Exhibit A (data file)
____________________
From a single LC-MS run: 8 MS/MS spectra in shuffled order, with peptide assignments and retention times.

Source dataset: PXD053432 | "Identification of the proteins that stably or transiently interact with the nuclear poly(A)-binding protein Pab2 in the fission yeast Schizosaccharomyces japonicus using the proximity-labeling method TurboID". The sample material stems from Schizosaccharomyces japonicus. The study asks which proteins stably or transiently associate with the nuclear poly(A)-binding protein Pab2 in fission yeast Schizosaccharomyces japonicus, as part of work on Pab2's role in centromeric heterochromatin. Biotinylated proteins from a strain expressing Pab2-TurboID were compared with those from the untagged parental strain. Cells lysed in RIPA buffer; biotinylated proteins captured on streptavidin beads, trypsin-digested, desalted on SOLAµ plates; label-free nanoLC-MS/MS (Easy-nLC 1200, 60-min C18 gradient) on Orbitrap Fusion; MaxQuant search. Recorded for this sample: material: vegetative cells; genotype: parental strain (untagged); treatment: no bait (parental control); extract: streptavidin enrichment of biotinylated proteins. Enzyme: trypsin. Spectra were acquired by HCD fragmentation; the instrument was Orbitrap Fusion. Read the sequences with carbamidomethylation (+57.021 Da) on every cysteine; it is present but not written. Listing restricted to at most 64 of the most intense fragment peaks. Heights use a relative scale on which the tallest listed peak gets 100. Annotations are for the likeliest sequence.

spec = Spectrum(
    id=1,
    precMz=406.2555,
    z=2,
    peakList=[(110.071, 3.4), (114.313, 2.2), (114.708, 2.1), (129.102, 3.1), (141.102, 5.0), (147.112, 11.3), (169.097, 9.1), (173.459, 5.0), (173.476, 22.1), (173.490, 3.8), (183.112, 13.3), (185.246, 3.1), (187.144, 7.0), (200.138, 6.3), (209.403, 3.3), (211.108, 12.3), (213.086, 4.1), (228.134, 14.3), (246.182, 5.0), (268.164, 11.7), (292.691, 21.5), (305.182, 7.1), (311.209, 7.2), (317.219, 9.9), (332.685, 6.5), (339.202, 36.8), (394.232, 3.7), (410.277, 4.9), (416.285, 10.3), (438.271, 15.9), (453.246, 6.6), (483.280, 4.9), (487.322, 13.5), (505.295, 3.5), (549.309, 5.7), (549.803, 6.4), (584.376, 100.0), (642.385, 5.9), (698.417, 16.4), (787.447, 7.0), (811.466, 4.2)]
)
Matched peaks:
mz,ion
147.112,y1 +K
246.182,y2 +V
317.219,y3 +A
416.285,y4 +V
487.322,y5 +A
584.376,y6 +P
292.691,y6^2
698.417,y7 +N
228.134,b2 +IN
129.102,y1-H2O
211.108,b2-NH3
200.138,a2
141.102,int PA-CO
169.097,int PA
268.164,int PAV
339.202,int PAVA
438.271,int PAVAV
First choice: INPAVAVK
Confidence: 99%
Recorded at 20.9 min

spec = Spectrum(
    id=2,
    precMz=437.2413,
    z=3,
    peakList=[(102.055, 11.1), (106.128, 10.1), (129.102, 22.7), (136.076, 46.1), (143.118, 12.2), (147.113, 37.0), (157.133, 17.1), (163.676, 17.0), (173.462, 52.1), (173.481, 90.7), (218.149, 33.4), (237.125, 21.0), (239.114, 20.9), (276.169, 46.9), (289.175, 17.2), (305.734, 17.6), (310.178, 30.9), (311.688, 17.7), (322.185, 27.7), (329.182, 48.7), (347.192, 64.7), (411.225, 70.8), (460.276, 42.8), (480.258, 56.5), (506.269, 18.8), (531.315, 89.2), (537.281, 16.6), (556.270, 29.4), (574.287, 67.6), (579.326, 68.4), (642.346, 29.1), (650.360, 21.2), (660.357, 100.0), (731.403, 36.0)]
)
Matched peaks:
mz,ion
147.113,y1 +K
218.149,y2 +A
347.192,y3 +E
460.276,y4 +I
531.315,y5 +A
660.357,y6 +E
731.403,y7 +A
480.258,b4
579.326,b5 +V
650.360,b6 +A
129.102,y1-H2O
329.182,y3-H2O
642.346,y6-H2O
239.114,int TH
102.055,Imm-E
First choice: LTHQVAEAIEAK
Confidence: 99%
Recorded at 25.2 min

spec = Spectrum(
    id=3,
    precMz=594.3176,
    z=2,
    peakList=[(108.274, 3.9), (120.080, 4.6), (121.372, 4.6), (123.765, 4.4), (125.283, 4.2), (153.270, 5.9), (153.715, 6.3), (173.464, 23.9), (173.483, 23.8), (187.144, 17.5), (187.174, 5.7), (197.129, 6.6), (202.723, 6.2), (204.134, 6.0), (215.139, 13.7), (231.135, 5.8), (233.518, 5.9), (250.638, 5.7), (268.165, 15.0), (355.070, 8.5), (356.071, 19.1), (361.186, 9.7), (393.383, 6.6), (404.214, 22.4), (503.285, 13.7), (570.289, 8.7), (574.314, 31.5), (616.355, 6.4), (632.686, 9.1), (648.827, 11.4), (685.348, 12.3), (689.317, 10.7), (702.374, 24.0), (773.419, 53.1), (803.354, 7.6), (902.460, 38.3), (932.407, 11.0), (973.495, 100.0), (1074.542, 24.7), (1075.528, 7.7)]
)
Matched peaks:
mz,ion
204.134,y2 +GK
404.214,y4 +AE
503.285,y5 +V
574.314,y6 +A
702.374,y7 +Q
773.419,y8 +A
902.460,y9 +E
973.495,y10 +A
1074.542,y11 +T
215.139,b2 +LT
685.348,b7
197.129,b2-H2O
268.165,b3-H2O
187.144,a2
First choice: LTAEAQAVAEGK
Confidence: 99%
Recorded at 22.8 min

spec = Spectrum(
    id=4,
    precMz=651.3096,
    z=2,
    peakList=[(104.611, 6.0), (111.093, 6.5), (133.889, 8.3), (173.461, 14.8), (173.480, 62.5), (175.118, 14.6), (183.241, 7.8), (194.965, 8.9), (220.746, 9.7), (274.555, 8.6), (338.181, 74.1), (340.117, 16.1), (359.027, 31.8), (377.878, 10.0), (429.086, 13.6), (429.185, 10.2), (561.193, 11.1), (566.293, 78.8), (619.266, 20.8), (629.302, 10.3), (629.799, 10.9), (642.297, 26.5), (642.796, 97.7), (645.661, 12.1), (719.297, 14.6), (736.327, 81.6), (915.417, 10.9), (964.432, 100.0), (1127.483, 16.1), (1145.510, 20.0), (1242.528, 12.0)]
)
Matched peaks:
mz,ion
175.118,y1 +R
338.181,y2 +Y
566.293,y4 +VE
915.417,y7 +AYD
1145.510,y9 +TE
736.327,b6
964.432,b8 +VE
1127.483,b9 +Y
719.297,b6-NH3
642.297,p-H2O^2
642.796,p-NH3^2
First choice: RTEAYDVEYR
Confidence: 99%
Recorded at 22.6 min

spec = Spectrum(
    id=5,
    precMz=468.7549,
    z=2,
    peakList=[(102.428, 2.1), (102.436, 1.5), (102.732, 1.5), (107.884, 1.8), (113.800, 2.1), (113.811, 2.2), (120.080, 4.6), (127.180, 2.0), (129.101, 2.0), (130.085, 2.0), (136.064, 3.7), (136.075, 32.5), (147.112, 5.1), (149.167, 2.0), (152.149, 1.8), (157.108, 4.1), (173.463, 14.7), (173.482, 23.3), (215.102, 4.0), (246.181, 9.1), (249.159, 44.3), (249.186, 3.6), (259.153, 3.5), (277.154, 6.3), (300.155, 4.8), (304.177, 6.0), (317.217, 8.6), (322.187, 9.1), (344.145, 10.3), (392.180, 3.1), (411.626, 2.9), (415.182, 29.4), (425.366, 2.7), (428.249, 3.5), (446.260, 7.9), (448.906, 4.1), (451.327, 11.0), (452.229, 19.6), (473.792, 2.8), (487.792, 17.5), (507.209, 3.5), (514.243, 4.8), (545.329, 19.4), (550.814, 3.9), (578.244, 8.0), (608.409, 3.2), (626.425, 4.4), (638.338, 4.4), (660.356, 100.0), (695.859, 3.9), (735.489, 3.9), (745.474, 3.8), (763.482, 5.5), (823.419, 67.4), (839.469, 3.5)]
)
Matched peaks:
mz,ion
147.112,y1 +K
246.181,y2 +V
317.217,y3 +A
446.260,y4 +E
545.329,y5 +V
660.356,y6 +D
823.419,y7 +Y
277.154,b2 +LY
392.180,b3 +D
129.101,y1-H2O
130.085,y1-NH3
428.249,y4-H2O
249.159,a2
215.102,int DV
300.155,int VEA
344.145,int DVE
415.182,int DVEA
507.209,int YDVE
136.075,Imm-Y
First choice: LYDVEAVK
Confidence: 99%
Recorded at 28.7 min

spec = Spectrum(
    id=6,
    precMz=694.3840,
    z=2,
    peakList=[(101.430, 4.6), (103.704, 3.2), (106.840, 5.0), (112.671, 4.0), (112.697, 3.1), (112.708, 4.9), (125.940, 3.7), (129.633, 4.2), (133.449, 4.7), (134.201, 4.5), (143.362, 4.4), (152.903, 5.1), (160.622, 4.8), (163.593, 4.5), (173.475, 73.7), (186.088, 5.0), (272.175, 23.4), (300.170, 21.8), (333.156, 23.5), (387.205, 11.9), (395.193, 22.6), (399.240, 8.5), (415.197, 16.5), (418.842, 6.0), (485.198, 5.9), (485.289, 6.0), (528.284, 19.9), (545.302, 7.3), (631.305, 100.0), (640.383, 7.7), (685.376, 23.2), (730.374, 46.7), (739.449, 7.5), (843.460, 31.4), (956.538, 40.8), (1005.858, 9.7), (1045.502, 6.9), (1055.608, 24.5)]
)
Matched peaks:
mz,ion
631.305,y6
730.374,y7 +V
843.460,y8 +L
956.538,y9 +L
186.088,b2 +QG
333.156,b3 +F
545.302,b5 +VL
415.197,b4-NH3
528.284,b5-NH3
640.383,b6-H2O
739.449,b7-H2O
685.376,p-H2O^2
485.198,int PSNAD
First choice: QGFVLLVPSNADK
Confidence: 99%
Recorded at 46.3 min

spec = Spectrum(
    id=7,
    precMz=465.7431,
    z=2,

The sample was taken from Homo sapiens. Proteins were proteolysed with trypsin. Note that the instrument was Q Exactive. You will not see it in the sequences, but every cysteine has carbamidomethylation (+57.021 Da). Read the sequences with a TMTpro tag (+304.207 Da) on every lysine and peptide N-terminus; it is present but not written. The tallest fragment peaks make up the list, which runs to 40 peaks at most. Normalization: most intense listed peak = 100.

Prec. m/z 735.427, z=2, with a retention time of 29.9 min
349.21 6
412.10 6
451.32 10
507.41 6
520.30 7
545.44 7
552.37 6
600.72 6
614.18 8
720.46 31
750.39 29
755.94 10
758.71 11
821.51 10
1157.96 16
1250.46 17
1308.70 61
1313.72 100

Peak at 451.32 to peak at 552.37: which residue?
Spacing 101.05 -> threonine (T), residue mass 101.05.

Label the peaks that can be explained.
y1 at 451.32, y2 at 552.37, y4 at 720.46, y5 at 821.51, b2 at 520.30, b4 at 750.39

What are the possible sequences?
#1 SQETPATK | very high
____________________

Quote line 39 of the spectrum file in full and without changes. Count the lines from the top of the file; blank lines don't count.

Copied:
147.113,y1 +K